The album concludes with Heinen returning to the Fender Rhodes for “Homecoming”, a second beguiling funk work out with Di Biase’s earthy bass motif providing the propulsion for Heinen and Calderazzo’s exchanges with the latter conjuring an impressively broad array of sounds from his kit. Heinen’s Rhodes shimmers and twinkles, riding the rhythmic ferment beneath, the only disappointment being that the piece seems to finish too early, with Heinen fading out mid solo, the final edit seemingly being extracted from a longer performance.
Heinen’s first trio album under the name ‘Bruno Heinen Trio’ is a triumph, a convincing amalgam of his jazz and classical influences, with generous portions of folk, funk and prog stirred into an already heady mix. It represents his most robust recording to date, and one of his most satisfying.
The addition of Calderazzo is key, the interchanges between the pianist and drummer fizzle and sparkle throughout, bringing real energy and dynamism to the music, allied to a genuine sense of fun. Humour isn’t always the first word that comes to mind when discussing Professor Heinen’s music, but there’s a welcome dose of it here, in part due to the presence of the irrepressible Calderazzo behind the kit.
Heinen was due to tour widely in support of this release and the proposed dates are listed below, although it’s likely that the majority of them will now no longer be able to take place.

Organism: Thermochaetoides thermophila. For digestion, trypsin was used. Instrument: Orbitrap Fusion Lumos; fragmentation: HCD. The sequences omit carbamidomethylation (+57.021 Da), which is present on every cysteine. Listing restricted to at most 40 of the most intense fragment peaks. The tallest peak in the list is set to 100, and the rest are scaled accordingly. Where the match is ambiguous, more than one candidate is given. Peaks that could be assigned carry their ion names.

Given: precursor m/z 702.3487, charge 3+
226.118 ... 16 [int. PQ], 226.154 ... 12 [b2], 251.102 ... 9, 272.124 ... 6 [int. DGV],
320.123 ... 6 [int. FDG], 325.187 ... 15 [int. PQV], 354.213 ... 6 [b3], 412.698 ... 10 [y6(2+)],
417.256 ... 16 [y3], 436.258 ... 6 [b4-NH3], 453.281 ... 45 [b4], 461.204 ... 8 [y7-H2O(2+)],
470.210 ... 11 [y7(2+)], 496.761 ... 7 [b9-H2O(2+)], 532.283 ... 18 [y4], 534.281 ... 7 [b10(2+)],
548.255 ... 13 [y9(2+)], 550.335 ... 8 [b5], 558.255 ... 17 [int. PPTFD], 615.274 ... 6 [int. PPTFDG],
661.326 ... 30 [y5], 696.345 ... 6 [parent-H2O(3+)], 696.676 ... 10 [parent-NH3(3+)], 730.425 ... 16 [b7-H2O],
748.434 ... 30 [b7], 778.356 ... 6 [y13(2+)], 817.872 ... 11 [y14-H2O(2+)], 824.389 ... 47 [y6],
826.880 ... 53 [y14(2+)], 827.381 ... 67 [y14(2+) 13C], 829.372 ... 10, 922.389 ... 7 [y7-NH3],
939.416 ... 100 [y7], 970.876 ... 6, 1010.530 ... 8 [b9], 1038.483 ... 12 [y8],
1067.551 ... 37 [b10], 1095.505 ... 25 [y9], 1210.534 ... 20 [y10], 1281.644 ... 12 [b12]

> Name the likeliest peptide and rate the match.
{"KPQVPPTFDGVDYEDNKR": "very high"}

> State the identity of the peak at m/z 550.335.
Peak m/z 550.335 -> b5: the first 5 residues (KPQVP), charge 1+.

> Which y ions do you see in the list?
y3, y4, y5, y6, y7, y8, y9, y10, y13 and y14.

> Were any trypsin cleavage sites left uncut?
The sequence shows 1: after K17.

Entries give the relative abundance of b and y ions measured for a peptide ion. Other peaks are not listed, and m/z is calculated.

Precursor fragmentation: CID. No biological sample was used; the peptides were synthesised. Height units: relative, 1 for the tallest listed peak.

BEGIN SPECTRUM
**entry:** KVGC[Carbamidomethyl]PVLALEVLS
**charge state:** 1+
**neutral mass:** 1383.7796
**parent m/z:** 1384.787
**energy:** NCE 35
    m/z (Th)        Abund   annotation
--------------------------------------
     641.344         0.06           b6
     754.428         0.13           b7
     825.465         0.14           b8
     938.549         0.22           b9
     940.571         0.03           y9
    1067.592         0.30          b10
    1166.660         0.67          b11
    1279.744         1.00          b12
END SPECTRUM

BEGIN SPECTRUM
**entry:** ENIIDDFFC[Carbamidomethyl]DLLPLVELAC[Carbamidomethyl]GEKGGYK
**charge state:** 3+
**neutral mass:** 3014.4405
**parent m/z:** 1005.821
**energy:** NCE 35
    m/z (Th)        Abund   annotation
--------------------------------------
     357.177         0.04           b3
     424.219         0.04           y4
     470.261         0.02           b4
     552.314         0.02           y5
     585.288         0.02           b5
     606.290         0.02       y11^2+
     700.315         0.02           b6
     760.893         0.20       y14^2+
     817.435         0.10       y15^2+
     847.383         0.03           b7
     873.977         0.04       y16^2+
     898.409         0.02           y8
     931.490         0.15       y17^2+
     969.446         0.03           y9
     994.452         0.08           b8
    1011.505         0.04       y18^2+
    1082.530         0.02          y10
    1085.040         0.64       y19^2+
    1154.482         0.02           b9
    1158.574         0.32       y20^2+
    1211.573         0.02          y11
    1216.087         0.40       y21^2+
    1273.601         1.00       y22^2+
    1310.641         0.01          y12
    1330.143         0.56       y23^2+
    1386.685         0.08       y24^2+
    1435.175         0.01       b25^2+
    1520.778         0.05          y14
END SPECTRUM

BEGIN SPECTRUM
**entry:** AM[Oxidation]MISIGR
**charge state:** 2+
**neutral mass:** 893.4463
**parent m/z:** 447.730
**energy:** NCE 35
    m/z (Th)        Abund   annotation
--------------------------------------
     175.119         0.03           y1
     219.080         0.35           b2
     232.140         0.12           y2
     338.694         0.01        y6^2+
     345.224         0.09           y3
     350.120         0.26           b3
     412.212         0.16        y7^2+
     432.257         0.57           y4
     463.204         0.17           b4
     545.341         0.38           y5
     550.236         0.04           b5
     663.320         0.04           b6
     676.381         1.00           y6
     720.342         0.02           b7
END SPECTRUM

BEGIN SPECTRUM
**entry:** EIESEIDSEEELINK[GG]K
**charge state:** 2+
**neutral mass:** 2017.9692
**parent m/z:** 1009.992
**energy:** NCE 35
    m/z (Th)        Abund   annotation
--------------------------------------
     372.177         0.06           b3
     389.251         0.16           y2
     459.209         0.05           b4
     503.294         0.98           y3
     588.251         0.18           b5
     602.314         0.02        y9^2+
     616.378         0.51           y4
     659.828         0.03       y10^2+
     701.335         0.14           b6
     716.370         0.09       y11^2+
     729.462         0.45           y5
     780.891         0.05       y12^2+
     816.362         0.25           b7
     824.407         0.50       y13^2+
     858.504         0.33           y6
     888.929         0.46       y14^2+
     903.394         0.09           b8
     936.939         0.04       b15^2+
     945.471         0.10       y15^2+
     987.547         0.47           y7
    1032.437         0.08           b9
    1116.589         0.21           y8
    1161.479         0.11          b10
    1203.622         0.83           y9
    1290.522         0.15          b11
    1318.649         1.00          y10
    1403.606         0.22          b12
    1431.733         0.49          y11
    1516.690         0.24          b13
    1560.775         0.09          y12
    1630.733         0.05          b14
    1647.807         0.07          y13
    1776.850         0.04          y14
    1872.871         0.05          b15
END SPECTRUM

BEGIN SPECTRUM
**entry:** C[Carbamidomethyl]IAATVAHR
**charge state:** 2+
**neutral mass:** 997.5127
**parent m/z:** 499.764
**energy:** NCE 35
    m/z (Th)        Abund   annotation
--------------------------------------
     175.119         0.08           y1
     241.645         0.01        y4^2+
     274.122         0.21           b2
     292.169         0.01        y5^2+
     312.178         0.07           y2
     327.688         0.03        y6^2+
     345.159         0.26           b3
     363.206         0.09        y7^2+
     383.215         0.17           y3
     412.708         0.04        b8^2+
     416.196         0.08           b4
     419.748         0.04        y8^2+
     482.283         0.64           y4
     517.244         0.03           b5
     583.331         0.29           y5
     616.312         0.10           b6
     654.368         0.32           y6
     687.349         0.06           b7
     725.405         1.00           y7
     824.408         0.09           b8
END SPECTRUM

Nevertheless the trio will officially launch the album on the evening of Friday May 22nd 2020 with a full livestream of the album on Facebook,@brunoheinentrio page, alongside images from the Twilight Zone, cut together by artist Eliot Rattle.
Scheduled live dates;
Sun 24 May
LONDON Vortex Jazz Club, 11 Gillett Square, Dalston N16 8AZ
Fri 5 June
LONDON Kings Place 90 York Way, London N1 9AG *ALBUM LAUNCH*
£14.50 / £9.50 https://www.kingsplace.co.uk/whats-on/jazz/bruno-heinen-2/
Mon 8 June
ASHBURTON Arts Centre 15 West St, Newton Abbot TQ13 7DT
Tues 9 June
ST IVES Jazz Club, Gabriel StreetTR26 2LU
Wed 10 June
CARDIFF Flute and Tankard 4 Windsor Place, CF10 3BX
Sat 13 June
BRIGHTON Verdict 159 Edward St, Kemptown, BN2 0JB
Sun 14 June
SOUTHAMPTON Modern Jazz Club, Mango Basement, 5 Canute Rd, SO14 3FH
Wed 1 July
SHEFFIELD Lescar 303 Sharrow Vale Rd, Sharrow S11 8ZF
Thur 2 July
NEWCASTLE UPON TYNE Gosforth Civic Theatre Regent Farm Rd NE3 3HD
Fri 3 July
GLASGOW Centre for Contemporary Arts, 350 Sauchiehall St, G2 3JD
Fri 18 September
BIRMINGHAM Jazz, 1000 Trades, 16 Frederick St, B1 3HE
£ various, from £5-15 https://www.birminghamjazz.co.uk/gigs
Check at http://www.brunoheinen.com for further information and to purchase the “Out of Doors” album.